Another Circuit Court has corrected the 8th Circuit’s misuse of the term “intentional retaliation” in FRSA litigation. In Frost v. BNSF Railway Company, the 9th Circuit soundly rejects the suggestion in Kuduk v. BNSF that Section 20109 requires proof of discriminatory animus separate from a showing that the employee’s protected activity was a contributing factor to the adverse action:
What BNSF misses is that the only proof of discriminatory intent that a plaintiff is required to show is that his or her protected activity was a “contributing factor” in the resulting adverse employment action. Showing that an employer acted in retaliation for protected activity is the required showing of intentional discrimination; there is no requirement that FRSA plaintiffs separately prove discriminatory intent. . . .
by proving that an employee’s protected activity contributed in some way to the employer’s adverse conduct, the FRSA plaintiff has proven that the employer acted with some level of retaliatory intent. . .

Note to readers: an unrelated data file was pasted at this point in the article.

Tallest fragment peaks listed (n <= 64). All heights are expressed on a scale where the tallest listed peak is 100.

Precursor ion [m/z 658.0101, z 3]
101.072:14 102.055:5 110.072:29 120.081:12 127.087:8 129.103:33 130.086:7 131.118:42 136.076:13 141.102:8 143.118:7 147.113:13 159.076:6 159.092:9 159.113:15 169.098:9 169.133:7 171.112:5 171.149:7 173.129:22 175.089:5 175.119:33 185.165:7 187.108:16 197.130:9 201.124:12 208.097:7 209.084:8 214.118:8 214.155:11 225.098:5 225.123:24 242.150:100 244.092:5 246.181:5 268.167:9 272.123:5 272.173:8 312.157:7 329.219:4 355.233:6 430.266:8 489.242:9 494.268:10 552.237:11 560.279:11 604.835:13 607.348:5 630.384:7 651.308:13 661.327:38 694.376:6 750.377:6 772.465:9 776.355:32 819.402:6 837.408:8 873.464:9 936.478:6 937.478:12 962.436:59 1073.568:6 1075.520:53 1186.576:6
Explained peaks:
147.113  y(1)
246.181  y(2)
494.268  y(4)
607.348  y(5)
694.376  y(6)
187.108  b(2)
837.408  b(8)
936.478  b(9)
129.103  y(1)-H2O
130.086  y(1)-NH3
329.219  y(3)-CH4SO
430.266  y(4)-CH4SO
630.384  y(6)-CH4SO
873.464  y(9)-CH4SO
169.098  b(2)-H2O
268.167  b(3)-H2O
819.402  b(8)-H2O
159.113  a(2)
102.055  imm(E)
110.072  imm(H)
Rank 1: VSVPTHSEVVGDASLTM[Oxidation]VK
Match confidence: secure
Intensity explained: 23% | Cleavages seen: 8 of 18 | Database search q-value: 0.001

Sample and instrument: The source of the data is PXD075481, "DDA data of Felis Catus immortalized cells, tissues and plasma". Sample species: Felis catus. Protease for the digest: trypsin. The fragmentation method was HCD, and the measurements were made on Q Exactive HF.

we hold that although the FRSA’s prohibition on “discriminating against an employee” ultimately requires a showing of the employer’s discriminatory or retaliatory intent, FRSA plaintiffs satisfy that burden by proving that their protected activity was a contributing factor to the adverse employment decision. There is no requirement, at either the prima facie stage or the substantive stage, that a plaintiff make any additional showing of discriminatory intent.
Well said. With its Frost v BNSF decision, the 9th Circuit joins the Administrative Review Board along with the 3rd, 5th, 7th, and Federal Circuits in rejecting Kuduk’s distortion of Section 20109. For more on the FRSA, go to the free Rail Whistleblower Library.